You need to figure out why you want to switch to a minimalist shoe. Just understanding the reason why you want to switch [is important]. If it is curiosity, then obviously you are going to learn as much as you can about the shoe, if it is for training, even more. Just figure out why, and then how that is going to fit into your training schedule. Just inform yourself. You want to get as much information you can. Don’t just rely on word of mouth information. Find a source like Technically Running or come to our store (Berkeley Running Company), where they are going to know what they are talking about, and don’t be afraid to ask questions because it is your body. If you don’t have the answers, or if you don’t ask the right questions, you are going to get injured. There is nothing worse than injuries because that is one of the reasons people try to find a pair of shoes.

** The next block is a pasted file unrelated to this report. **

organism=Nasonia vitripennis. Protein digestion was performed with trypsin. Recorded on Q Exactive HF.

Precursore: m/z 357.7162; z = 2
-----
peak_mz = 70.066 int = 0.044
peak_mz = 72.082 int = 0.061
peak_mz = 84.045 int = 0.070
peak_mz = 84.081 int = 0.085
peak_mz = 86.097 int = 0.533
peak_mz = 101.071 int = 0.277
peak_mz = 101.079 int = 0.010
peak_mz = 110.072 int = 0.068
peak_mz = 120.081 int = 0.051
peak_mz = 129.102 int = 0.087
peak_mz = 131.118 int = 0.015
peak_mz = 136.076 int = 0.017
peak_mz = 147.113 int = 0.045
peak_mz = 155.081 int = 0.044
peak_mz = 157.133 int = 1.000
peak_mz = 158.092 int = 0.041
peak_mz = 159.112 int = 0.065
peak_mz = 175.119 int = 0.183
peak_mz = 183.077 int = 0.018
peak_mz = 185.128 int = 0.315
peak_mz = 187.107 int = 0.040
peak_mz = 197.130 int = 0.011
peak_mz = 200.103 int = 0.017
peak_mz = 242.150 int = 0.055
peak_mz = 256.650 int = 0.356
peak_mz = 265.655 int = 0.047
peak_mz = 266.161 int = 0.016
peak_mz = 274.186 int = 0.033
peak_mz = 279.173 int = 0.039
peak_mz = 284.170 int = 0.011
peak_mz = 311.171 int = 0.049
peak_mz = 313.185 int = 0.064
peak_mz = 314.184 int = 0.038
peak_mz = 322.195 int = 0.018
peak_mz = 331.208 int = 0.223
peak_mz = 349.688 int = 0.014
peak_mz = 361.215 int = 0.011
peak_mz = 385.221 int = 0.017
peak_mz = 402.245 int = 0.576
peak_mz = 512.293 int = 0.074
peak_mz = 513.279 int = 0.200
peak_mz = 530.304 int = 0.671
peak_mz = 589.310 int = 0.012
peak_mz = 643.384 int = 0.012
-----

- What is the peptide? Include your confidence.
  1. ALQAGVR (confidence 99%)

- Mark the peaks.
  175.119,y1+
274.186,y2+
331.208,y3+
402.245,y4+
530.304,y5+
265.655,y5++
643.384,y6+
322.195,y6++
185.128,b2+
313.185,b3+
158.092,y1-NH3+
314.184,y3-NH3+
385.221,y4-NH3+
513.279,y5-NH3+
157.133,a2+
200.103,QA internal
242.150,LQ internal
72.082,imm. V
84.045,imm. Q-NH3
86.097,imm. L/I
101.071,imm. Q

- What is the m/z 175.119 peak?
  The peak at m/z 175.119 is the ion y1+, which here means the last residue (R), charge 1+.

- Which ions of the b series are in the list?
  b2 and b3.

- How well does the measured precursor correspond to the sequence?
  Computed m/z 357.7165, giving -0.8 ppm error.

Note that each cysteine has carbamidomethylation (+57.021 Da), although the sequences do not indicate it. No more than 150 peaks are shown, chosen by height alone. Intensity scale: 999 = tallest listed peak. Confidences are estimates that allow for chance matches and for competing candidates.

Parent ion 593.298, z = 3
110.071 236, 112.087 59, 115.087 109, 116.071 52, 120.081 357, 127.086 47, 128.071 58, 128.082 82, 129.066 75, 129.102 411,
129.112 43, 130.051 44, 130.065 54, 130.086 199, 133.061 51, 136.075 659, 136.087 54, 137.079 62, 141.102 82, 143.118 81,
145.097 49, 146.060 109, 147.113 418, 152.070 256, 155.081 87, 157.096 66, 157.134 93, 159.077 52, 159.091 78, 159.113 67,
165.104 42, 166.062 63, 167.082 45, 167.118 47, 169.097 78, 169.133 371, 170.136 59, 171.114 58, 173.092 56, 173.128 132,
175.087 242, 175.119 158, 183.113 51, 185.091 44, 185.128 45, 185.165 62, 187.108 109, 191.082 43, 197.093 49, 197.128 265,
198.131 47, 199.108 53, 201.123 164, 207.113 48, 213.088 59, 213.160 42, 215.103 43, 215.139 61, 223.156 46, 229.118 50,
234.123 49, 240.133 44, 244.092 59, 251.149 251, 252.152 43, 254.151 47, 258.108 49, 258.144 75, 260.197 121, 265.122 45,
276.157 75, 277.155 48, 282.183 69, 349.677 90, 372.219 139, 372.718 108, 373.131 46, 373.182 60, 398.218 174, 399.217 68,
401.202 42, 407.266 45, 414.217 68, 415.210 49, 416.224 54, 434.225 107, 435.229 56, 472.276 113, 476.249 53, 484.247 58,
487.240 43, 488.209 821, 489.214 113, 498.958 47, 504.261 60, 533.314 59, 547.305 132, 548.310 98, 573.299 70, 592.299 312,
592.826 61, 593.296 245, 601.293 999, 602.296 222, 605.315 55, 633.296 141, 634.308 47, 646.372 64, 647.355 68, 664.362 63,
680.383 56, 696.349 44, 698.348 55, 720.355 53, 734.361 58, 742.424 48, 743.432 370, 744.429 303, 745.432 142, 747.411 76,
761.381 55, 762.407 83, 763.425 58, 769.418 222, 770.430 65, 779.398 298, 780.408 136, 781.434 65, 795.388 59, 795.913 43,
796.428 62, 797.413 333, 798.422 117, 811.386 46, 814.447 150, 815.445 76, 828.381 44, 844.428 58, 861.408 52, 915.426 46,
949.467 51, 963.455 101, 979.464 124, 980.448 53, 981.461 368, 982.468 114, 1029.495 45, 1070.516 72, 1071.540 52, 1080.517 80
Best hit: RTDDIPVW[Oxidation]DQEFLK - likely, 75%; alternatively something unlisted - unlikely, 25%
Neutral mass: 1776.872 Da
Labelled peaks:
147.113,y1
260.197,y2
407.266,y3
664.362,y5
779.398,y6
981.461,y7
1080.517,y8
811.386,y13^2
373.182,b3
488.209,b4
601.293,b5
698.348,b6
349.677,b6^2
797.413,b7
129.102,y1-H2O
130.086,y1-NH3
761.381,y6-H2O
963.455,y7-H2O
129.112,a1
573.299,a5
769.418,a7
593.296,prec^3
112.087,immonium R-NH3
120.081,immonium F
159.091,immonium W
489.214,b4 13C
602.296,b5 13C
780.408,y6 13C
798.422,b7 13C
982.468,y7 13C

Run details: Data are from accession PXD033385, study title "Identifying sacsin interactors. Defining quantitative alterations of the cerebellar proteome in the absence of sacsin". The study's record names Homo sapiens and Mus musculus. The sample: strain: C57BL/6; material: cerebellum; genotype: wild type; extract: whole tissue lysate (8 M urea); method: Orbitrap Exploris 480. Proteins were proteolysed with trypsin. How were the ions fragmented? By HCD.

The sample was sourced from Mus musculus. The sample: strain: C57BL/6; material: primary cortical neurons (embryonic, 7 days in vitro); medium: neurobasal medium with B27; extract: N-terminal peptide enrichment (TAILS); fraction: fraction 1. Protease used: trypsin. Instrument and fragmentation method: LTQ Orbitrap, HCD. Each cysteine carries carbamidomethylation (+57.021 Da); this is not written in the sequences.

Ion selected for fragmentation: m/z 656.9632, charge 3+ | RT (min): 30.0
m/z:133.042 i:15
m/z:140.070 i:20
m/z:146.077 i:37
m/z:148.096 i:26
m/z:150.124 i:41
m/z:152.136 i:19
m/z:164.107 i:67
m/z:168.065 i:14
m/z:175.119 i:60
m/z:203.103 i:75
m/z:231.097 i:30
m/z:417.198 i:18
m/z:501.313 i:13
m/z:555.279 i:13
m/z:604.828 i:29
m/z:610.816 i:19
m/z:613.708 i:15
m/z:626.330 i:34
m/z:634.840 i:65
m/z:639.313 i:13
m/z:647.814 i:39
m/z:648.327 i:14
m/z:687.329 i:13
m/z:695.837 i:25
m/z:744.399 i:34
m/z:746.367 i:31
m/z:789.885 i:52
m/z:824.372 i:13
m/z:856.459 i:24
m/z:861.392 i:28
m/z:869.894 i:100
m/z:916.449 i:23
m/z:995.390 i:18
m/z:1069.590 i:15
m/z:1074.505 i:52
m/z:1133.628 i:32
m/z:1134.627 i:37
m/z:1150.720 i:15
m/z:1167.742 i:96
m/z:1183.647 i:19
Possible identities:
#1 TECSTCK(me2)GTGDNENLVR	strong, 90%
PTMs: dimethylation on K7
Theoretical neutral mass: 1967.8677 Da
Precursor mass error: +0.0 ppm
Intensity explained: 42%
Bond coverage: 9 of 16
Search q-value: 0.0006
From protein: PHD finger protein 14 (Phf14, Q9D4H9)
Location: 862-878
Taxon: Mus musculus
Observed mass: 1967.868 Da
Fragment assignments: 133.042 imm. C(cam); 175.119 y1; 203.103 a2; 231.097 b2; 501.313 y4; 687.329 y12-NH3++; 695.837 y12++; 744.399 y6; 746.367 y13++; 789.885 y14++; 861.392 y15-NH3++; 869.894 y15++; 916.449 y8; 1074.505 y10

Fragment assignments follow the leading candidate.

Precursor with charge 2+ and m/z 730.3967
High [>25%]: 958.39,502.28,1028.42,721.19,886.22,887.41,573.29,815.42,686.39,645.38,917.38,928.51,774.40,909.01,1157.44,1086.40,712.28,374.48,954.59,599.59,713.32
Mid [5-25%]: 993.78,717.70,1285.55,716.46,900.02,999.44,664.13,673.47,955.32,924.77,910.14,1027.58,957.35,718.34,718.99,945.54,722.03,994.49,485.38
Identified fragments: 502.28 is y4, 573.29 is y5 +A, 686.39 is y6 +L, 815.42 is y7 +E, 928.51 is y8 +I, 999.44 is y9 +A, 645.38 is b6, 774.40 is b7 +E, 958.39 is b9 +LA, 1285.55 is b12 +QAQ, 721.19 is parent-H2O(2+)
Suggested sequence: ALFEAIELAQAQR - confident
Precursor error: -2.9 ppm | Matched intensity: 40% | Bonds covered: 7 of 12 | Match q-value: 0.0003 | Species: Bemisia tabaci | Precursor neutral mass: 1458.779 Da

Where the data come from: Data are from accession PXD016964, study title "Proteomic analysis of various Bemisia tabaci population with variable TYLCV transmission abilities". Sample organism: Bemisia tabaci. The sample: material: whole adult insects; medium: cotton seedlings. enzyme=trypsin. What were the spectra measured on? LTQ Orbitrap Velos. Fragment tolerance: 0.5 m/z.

Thanks for reading part 2 of my interview with Rolando Cruz. If you are looking for even more information regarding minimalist shoes you can start with our series on the “Vibram Transition“.
Steve is an Executive Recruiter at Robert Half Executive Search in Madison, WI with a business degree in Information Systems and E-Commerce from the University of Toledo. Steve loves spending his time away from work; running, gaming, watching movies, checking out new social networking tools/sites/start-ups and blogging.